It’s one of the most heartbreaking things someone can endure: wanting to conceive and not being able to. But it’s a story familiar to the 12% of U.S. women of childbearing age who are unable to get pregnant within a year of trying.
This is the subject of the first national brand campaign for the Colorado Center for Reproductive Medicine, a network of fertility treatment centers fast becoming one of the largest in the country. "The First Name In Fertility," created by New York agency Terri & Sandy, aims to shed light on the difficult experiences shared by so many families.
"This campaign was all about bringing real stories to life of individuals, families or couples who wanted to have babies and were having trouble conceiving," said Sandy Greenberg, co-founder & CEO of Terri & Sandy. "It’s an emotionally rich topic."
CCRM brought T&S onboard just two months ago as its first AOR. The near-unheard-of campaign turnaround is thanks to an equally unusual development process – CCRM purchased the creative from the pitch outright, including the campaign and a logo redesign.
"It’s kind of a miracle, but it changed very little," Greenberg said. The main difference was the addition of real-life stories to illustrate the value of CCRM’s services, targeted to women age 25-44.
"The overall growth in this category is the fact that we have more working women now, and the fact that they’re delaying childbirth and they’re running into issues with viable eggs and conceiving," Greenberg said.
Fertility treatments are indeed becoming a big business. A recent Pew Research poll found that American women are waiting longer to have kids, but are also having more once they do – a lucrative combination for the already-multibillion dollar industry. In recognition of the potential, venture capitalists are investing heavily in fertility startups, and private equity firms are backing clinics eyeing national expansion – among them CCRM.
In 2015, the company got a boost from Boston firm TA Associates to open even more clinics around the country and, eventually, the world. At the time, CCRM president and CEO Jon Pardew said that the infusion would "broaden our network of leading fertility laboratories. In addition, the highly fragmented U.S. IVF market, with approximately 500 clinics, presents possible future M&A opportunities for CCRM." With that expansion in mind, CCRM yesterday announced a partnership with Progyny, Inc., a fertility benefits company that eases access to fertility treatments through employer-sponsored health care.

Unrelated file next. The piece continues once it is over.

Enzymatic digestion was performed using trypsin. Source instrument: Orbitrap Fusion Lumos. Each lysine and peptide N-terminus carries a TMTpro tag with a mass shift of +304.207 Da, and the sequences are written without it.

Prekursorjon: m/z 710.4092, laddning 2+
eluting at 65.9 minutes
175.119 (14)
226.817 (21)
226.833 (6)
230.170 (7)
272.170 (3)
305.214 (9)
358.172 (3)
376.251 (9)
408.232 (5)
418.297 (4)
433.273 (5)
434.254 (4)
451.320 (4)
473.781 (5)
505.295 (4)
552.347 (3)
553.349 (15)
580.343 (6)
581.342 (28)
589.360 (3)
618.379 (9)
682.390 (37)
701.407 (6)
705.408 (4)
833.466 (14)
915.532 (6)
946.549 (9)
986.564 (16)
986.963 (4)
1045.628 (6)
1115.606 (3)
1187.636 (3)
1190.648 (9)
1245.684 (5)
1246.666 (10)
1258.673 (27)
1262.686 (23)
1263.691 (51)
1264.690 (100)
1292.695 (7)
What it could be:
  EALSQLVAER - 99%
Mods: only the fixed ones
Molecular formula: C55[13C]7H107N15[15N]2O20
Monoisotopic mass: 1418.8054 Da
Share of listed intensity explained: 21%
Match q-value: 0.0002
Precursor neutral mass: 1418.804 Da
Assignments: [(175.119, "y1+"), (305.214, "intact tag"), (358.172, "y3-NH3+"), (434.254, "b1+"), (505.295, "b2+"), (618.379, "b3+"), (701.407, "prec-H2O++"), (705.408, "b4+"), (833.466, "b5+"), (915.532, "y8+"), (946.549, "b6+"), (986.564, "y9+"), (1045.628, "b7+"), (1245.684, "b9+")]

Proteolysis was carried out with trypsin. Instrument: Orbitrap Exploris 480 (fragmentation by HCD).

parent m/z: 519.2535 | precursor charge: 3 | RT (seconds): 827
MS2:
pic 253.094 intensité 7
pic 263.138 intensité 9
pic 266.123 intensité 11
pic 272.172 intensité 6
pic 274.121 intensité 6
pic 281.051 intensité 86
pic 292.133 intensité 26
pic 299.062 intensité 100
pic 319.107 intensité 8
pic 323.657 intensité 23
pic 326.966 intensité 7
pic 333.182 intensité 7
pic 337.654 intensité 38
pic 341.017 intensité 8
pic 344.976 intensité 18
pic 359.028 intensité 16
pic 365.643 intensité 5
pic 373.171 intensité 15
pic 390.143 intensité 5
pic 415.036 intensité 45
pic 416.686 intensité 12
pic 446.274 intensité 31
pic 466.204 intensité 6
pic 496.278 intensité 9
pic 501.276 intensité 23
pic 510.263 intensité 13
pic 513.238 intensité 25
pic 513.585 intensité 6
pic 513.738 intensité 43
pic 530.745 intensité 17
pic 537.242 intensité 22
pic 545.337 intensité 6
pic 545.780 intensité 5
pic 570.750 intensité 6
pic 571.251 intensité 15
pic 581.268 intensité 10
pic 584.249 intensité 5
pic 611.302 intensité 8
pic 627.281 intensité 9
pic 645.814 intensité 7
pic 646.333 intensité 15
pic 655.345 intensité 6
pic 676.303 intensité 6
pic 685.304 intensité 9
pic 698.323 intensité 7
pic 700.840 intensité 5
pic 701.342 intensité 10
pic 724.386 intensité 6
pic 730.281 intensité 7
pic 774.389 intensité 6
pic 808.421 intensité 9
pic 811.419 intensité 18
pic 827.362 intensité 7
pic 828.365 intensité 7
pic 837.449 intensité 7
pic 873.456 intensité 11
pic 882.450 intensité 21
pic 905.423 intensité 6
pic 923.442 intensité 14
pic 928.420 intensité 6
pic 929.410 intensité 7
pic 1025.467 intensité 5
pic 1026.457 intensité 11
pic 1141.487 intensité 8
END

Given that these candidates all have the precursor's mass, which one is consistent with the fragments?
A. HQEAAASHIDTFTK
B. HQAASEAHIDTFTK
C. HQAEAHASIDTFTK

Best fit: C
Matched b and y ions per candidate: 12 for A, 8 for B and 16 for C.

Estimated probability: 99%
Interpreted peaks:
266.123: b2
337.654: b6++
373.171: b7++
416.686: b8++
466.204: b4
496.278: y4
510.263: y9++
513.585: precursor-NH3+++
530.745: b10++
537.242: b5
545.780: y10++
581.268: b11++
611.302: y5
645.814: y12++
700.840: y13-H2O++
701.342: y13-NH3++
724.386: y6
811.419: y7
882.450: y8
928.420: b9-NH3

Multi-year plans require a multi-year campaign, and T&S is already mapping out how to continue the conversation that has started with "First Name." It may include a second campaign the agency presented to CCRM during the pitching process, which Greenberg hesitated to share details on at the moment. Additional work is also likely to highlight CCRM’s services beyond infertility treatments, like egg-freezing and donation. Thematically, it will explore some of the difficulties that emerge from long-term infertility struggles.
"As we get deeper into this campaign, we want to address the stories of isolation," Greenberg said. "[Women] go in with an optimistic manner believing they can get pregnant, but the longer it goes on, the more difficult it becomes. It can be depressing seeing everyone around you having kids while you’re having your own struggles and not necessarily telling anyone about them."
It will also take time, said Greenberg, to help consumers understand that despite its name, CCRM is a nationwide service provider. To that end "First Name," which is otherwise a national digital campaign, includes highly localized print and radio elements that tap into cities’ cultural references. "[It’s] to say, ‘Hey, this famous name that’s in fertility is also in Boston or DC or SF,’ to make people in those areas aware that CCRM is now in their neighborhood," Greenberg said.
Ultimately, both CCRM and T&S hope that the campaign will shift cultural conversations around fertility, bringing families’ struggles to the surface and normalizing the issue.
"We want to open the discussion up around inspiration, encouragement and community, having women and men voicing their support for other people going through it," Greenberg said. "And we want to have CCRM be at the forefront of that discussion."